April 3, 2011

Knox Rocks

What do Henry Knox and Late Triassic theropods (dinosaurs) have in common? Well, Henry was a big guy, but the truth is they traveled some of the same territory in Massachusetts—the dino’s probably left more evidence.

March’s installment of the Sheffield Historical Society’s ongoing series of talks featured a unique perspective of the exploits of Henry Knox through the Berkshires. Geologist and Sheffield native, Dr. Bruce F. Rueger of Colby College presented Gen. Knox's March though the Berkshires.

On a windy Friday evening about 45 people attended the talk held at Dewey Hall in Sheffield, MA.

After offering a disclaimer that he was “a geologist, not a historian” Dr. Rueger began with some background on Knox. He followed by explaining how the Taconic and Berkshire hills were formed over a succession of tectonic collisions spanning about 150 million years. The presentation traced Knox’s route east from Kinderhook, NY to Westfield, MA describing the geological forces that shaped the terrain and differing rock formations along the way. At one point Dr. Rueger helped the audience visualize the subsequent tectonic plate separation that helped form the Housatonic and Connecticut River valleys by comparing the process to “pulling apart a Snickers bar . . . the chocolate on the top is like the crust.”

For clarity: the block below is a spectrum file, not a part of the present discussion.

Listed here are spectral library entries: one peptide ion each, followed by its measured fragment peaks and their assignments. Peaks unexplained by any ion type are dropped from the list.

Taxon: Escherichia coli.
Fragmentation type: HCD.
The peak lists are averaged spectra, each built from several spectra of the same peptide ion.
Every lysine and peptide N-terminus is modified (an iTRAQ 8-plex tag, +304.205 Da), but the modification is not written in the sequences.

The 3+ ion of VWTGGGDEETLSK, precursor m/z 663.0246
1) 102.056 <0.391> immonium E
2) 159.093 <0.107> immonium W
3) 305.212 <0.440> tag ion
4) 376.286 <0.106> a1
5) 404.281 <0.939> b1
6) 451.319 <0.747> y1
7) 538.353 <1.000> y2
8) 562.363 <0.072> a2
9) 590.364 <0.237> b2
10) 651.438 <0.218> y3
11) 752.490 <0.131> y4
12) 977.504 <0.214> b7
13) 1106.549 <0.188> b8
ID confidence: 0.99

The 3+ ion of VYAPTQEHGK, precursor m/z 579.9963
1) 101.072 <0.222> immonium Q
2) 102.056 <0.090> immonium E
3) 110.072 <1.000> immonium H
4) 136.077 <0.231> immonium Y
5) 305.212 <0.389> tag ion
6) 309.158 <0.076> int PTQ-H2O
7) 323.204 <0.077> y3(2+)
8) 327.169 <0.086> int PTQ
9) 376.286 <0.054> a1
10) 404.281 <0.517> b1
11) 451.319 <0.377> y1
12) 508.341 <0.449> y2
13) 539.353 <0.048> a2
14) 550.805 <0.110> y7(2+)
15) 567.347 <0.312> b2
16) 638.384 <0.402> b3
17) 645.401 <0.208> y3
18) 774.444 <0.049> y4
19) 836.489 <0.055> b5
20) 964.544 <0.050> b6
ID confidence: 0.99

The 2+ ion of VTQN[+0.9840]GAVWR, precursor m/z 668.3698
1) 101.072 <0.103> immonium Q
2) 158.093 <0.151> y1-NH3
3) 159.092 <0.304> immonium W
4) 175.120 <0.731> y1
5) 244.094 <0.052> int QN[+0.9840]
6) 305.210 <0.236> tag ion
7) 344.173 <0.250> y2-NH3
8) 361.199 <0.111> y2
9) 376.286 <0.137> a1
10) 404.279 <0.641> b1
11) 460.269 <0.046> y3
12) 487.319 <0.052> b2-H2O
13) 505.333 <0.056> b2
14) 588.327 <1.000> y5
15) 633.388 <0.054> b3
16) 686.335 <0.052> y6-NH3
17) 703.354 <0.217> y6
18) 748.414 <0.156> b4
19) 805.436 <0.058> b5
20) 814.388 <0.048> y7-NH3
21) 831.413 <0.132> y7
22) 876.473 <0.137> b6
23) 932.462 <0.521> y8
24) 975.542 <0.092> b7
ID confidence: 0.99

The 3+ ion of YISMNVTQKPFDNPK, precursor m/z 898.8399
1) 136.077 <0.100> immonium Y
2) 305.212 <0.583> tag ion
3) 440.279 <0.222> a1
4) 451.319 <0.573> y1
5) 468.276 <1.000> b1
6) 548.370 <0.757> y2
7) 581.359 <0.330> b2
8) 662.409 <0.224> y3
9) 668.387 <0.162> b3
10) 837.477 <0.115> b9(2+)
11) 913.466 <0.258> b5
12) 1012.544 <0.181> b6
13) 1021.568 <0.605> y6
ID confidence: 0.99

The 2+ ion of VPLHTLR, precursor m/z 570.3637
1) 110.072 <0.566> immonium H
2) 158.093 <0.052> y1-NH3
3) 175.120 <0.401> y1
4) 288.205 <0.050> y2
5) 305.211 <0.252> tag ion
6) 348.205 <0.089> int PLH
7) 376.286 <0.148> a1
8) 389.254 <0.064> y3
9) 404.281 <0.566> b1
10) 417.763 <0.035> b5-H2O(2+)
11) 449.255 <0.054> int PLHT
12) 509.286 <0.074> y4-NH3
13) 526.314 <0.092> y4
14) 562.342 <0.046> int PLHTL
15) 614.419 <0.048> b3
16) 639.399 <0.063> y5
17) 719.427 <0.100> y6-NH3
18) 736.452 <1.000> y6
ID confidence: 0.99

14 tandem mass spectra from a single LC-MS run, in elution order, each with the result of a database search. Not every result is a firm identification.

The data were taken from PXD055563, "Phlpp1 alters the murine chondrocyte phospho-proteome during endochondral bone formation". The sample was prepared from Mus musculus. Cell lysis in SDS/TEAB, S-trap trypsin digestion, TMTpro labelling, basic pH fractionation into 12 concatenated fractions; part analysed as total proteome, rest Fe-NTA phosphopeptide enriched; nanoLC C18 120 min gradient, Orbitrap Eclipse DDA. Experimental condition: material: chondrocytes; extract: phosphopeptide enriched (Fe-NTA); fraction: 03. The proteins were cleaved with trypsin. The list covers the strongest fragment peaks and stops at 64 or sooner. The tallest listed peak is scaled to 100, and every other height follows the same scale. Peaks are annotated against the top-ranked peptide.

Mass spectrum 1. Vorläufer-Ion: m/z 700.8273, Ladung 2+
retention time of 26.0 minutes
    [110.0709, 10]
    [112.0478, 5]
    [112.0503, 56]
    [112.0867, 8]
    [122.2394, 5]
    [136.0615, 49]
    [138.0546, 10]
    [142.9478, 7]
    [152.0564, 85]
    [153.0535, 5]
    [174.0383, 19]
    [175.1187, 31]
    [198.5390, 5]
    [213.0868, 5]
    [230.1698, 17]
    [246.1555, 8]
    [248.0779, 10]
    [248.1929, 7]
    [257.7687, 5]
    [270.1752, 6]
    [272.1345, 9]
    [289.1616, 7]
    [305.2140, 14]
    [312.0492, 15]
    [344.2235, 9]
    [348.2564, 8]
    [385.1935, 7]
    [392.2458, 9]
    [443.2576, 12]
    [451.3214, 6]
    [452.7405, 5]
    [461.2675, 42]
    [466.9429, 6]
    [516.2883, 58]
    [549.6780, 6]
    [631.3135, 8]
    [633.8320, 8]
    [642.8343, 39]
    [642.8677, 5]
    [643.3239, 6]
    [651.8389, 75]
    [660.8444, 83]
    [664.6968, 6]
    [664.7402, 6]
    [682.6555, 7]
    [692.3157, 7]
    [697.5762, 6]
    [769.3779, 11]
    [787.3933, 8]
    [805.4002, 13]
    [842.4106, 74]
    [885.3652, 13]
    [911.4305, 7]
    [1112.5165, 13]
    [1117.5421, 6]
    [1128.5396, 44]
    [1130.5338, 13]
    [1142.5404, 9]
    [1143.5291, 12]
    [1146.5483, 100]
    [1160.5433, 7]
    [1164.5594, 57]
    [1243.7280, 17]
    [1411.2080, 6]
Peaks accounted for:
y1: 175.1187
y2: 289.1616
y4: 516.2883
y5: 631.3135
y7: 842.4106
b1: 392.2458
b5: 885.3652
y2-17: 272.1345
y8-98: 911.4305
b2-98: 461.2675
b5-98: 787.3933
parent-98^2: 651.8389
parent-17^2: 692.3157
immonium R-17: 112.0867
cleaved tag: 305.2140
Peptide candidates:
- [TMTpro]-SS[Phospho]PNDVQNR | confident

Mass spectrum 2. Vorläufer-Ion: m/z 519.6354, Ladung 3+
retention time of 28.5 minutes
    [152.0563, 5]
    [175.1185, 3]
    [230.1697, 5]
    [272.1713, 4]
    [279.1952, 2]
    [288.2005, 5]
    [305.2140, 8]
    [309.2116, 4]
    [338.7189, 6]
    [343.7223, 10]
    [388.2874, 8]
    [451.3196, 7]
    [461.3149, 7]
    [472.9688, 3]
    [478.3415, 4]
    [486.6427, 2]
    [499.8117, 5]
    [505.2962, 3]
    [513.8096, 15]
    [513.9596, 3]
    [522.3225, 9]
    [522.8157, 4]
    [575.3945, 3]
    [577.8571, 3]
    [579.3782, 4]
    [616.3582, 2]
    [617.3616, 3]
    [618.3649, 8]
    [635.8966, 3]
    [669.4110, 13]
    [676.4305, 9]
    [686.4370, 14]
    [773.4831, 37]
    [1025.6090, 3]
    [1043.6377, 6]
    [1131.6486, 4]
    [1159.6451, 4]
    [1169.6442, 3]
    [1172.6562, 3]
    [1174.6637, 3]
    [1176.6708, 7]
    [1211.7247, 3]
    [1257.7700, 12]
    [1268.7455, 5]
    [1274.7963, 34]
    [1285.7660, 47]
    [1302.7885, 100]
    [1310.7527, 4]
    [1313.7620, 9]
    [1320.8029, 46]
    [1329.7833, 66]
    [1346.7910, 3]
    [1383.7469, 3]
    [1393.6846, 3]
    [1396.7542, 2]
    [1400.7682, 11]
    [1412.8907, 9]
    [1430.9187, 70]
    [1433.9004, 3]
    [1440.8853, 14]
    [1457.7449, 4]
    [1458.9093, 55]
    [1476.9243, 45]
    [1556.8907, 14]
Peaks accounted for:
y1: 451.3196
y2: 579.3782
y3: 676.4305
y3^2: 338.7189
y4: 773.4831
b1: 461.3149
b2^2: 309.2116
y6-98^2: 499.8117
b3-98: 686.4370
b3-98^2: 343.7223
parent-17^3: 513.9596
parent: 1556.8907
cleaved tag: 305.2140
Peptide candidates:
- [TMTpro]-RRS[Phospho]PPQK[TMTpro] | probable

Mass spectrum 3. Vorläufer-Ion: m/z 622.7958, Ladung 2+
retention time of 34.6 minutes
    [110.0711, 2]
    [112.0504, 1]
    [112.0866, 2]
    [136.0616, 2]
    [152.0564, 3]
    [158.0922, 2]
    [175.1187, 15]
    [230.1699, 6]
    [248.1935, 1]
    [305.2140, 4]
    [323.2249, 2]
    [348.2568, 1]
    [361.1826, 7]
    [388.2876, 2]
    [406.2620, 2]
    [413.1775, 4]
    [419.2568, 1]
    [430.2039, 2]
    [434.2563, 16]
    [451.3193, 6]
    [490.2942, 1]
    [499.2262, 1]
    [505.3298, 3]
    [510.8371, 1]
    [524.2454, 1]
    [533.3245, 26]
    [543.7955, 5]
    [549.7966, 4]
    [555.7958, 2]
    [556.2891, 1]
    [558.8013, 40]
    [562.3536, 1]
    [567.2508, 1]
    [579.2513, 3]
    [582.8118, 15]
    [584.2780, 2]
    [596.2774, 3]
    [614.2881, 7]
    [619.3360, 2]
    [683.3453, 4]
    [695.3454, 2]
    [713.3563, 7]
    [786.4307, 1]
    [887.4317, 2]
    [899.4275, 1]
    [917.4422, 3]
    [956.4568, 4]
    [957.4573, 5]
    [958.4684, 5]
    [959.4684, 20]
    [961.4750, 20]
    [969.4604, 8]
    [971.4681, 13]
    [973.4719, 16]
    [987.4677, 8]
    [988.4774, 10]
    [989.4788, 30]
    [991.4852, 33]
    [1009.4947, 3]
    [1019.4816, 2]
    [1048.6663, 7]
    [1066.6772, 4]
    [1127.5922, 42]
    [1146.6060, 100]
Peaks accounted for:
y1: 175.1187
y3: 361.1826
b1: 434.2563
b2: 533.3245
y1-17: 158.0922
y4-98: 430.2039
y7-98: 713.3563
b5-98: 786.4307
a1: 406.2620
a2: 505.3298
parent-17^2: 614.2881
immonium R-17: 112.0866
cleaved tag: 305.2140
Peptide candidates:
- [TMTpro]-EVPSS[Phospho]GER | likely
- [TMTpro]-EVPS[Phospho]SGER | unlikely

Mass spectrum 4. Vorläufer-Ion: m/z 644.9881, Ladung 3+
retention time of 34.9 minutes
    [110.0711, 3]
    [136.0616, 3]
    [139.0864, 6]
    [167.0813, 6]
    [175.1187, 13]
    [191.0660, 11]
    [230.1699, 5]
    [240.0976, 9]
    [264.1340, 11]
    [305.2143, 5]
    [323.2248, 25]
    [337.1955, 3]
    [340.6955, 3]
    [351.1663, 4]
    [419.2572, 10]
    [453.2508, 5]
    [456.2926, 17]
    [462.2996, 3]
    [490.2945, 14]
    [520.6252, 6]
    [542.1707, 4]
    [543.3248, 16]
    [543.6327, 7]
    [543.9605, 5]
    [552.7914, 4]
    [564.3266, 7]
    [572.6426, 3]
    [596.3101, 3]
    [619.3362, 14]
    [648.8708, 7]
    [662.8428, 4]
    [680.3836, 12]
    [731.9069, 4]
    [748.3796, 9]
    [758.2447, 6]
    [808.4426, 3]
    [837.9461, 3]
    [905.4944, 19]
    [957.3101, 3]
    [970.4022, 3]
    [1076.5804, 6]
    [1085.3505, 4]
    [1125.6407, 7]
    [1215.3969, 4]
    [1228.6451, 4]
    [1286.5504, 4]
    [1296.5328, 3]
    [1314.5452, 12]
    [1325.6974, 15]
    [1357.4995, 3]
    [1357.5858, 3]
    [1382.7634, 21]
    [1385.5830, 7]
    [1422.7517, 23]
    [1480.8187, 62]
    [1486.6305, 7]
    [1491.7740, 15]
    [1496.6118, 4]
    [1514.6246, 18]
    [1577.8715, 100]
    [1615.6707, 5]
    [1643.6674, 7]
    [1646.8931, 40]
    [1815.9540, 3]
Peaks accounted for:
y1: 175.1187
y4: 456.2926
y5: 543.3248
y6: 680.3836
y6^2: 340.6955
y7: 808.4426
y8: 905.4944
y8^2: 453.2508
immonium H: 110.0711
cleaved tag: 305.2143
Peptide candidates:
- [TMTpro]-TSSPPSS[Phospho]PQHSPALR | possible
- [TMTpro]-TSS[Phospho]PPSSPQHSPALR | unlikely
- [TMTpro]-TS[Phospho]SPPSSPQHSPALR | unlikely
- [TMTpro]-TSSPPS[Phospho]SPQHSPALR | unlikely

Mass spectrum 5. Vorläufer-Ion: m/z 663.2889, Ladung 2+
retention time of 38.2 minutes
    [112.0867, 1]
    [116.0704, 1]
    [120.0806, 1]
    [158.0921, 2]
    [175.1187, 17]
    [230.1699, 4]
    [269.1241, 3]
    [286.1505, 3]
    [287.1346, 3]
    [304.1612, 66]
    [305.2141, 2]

Of the varying rock formations, the most interesting to me is the New Haven arkose which was formed by sedimentation between 180 and 200 million years ago. During this period “as the rocks pulled apart . . . volcanoes happened in central Massachusetts.” This is the paleo-river environment that a number of dinosaur species left their marks in. One place to see dino footprints is the Trustees of Reservations site in Holyoke that I have previously visited and, as Dr. Rueger said in “a plug for Amherst College” another is their new Beneski Museum of Natural History “has one of the most spectacular exhibits of dinosaur footprints.” This spot is on my list.

A brief question and answer session followed Dr. Rueger’s summation of the undulating terrain of Western Massachusetts. It seemed that all had forgotten his earlier disclaimer, as I heard not a single question pertaining to geology. I too, unsuccessfully struggled to come up with a question more suited to Dr. Rueger’s field. Dr. Rueger did his best to field the audience’s historical questions as some reflexively shook their heads in disagreement. Following refreshments were served and the crowd dispersed.

The next presentation of the Sheffield Historical Society is Springing to the Call: A Visit With a Civil War Soldier. On Friday evening Dennis Picard presents daily life for a 6th Massachusetts Volunteer soldier.

1 comment:

  1. Hello, Mr. McCormack. I am following your exploits, regarding General Henry Knox, with great interest. I have been an admirer of good old, "Harry" for over 25 years ever since I read the the best bio-book about him by North Callahan. I call it the "Bible" of Knox. I am also a part time actor who plays General Knox for the American Historical Theater, (please check my profile on their website) and I am portraying Secretary of War Knox at Independence Hall, for Historic Philadelphia Inc. Keep up the great work of spreading the word about this amazing man and true unsung hero of the Revolution and early America. Bob Heffner (phillybob1776@yahoo.com)